Client Alert: North Carolina Expands COVID-19 Civil Immunity for Health Care Providers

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Please allow this to serve as an update to our April 16, 2020 client alert outlining the preliminary COVID-19 health care liability immunities ordered on April 8, 2020 by North Carolina Governor Roy Cooper. On May 4, 2020, Governor Cooper signed into law Senate Bill 704, which, among many other things, greatly expands upon the previously ordered health care liability immunities.

Section 3D.7.(a) of Senate Bill 704 greatly broadens the previously enacted liability immunities by amending Chapter 90 of the North Carolina General Statutes (N.C.G.S.) to add Article 1L, the Emergency or Disaster Treatment Protection Act (the “Act”), codified as N.C.G.S. §§ 90-21.130 - 134. The Act broadly protects North Carolina health care facilities and providers from liability that may result from treatment of individuals during the COVID-19 public health emergency under conditions resulting from circumstances associated with the COVID-19 public health emergency. The protections under the Act are retroactive to March 10, 2020, the date Governor Cooper declared a state of emergency under Executive Order No. 116, and remain in effect until such time that Governor Cooper lifts the state of emergency order.

N.C.G.S. 90-21.132 of the Act defines the scope of health care providers and facilities protected. Not only does it protect health care providers who provide direct medical treatment to patients seeking care related to COVID-19, as was previously ordered by Governor Cooper pursuant to his April 8, 2020 executive order, it now specifically protects all health care providers and facilities who “provide care to any other individual who presents or otherwise seeks care at or from a health care facility or to a health care provider during the period of the COVID-19 emergency declaration.” The Act broadly defines “health care provider” and “health care facility” as essentially all conceivable medical providers and entities providing health care in the state, including health care facility administrators, executives, officers, directors, supervisors, board members, trustees, or any other individual in a managerial role, and COVID-19 volunteer organizations. 

N.C.G.S. § 90-21-133(a) sets forth the specific immunities under the Act and provides immunity from any civil liability for any harm or damages (to include economic and noneconomic damages) alleged to have been sustained as a result of an act or omission in the course of arranging for or providing health care services. However, the immunity applies only to medical care meeting the following criteria:

  1. The health care facility or provider is arranging for or providing health care services during or pursuant to the COVID-19 state of emergency;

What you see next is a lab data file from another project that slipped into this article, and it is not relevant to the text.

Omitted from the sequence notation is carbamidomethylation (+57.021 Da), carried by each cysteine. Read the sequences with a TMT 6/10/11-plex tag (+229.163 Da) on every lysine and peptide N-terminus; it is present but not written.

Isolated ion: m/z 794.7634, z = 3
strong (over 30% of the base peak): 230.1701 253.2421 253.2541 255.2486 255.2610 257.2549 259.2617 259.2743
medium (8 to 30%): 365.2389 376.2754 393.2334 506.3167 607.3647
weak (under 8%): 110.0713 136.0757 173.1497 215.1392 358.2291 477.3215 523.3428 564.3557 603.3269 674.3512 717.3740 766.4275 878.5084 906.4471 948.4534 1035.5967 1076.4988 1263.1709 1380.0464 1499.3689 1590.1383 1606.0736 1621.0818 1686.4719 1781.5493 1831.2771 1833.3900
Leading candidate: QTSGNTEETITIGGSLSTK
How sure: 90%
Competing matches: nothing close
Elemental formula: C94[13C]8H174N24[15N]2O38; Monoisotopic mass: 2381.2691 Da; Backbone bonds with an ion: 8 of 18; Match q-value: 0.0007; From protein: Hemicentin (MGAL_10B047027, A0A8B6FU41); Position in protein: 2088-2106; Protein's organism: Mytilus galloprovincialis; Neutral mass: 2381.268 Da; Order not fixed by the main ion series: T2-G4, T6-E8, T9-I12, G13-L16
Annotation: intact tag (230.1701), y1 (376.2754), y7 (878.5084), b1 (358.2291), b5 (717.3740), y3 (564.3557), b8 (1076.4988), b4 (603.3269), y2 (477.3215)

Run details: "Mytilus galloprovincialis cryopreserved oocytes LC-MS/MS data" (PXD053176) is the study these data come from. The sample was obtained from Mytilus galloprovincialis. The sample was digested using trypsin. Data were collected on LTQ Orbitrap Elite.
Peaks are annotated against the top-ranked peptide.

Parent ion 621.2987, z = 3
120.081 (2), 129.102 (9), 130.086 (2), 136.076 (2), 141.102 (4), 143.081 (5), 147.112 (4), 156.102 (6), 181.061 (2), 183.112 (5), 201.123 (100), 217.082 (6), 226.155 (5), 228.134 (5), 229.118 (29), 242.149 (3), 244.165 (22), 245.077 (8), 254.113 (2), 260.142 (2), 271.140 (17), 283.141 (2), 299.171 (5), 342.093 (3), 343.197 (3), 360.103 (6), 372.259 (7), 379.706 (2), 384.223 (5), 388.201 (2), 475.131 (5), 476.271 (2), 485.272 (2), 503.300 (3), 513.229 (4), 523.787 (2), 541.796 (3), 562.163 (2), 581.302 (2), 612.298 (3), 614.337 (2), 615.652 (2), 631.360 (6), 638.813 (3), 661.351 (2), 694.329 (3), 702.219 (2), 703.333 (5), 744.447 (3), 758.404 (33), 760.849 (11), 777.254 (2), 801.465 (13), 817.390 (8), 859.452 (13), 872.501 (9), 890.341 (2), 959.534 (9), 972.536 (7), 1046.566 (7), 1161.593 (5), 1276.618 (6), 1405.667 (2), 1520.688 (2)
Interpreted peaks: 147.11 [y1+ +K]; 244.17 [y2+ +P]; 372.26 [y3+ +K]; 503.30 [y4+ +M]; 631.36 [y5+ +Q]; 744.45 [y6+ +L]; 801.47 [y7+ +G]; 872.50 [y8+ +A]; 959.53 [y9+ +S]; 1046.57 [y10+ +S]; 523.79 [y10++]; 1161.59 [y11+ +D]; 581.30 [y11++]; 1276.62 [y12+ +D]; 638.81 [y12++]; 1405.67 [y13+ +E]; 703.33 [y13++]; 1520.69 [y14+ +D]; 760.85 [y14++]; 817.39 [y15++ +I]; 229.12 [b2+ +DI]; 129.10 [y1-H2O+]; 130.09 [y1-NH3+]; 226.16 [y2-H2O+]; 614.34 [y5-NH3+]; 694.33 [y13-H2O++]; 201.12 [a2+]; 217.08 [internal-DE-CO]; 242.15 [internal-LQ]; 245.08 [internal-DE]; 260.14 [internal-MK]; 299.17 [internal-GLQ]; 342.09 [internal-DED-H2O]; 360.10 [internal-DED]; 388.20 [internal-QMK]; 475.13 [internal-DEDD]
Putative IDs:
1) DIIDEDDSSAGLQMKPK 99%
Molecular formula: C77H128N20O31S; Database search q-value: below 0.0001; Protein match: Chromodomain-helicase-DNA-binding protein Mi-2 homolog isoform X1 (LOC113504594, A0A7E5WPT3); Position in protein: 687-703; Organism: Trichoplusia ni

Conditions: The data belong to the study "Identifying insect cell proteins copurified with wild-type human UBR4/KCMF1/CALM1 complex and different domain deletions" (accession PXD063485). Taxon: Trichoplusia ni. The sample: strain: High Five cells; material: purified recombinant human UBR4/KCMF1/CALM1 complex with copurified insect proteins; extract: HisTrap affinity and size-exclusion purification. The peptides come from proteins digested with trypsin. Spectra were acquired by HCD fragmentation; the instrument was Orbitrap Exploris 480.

2. The arrangement or provision of health care services is impacted, directly or indirectly, by decisions or activities in response to or as a result of the COVID-19 pandemic; and
  3. The health care facility or provider is arranging for or providing health care services in good faith.

It is clear that the Act’s intent is to protect all health care impacted by the COVID-19 pandemic, including health care to non-COVID-19 patients that is impacted by conditions created by the pandemic. This includes shortages of health care supplies and health care providers during the pandemic, as well as providers who provide good faith care during the pandemic, but may lack the necessary training and experience typically required under normal circumstances to render such care.

N.C.G.S. §§ 90-21-133(b) and (c) of the Act set forth limitations to the immunity provided under the Act. The immunity does not apply to acts of gross negligence, reckless misconduct, or intentional infliction of harm. However, acts, omissions, or decisions resulting from resource or staffing shortages are specifically carved out in the Act and are not to be considered gross negligence, reckless misconduct, or intentional infliction of harm.

Finally, in anticipation of a constitutionality challenge to the Act, N.C.G.S. §§ 90-21-134 of the Act includes a severability clause stating that the Act should be “liberally construed” and that its provisions are severable. In other words, in the event that any part of the Act is declared invalid by a court, the invalidity shall not affect any other parts of the Act not declared invalid by a court.

Senate Bill 704 issues several other directives that should be of particular interest to health care providers, including antibody testing, the strategic state stockpile of PPE and testing supplies, the provision of dental and dental hygiene service during the state of emergency, and providing temporary flexibility to the NC Medical Board and Nursing Board quality improvement requirements.

Section 3D.3 of the bill authorizes immunizing pharmacists, as defined in N.C.G.S. 90-85.3, to administer any immunization or vaccination for COVID-19 recommended by the Centers for Disease Control and Prevention (CDC) and approved by the North Carolina State Health Director. Notably, the bill provides pharmacists and the State Health Director immunity from any civil or criminal liability in connection with approving and administering COVID-19 immunizations or vaccines in compliance with N.C.G.S. 90-85.15B.

For more detailed information on the provisions of Senate Bill 704 signed into law by Governor Cooper on May 4, 2020, please see the link below.

https://www.ncleg.gov/Sessions/2019/Bills/Senate/PDF/S704v5.pdf

DISCLAIMER: Because of the generality of this update, the information provided herein may not be applicable in all situations and should not be acted upon without specific legal advice based on particular situations.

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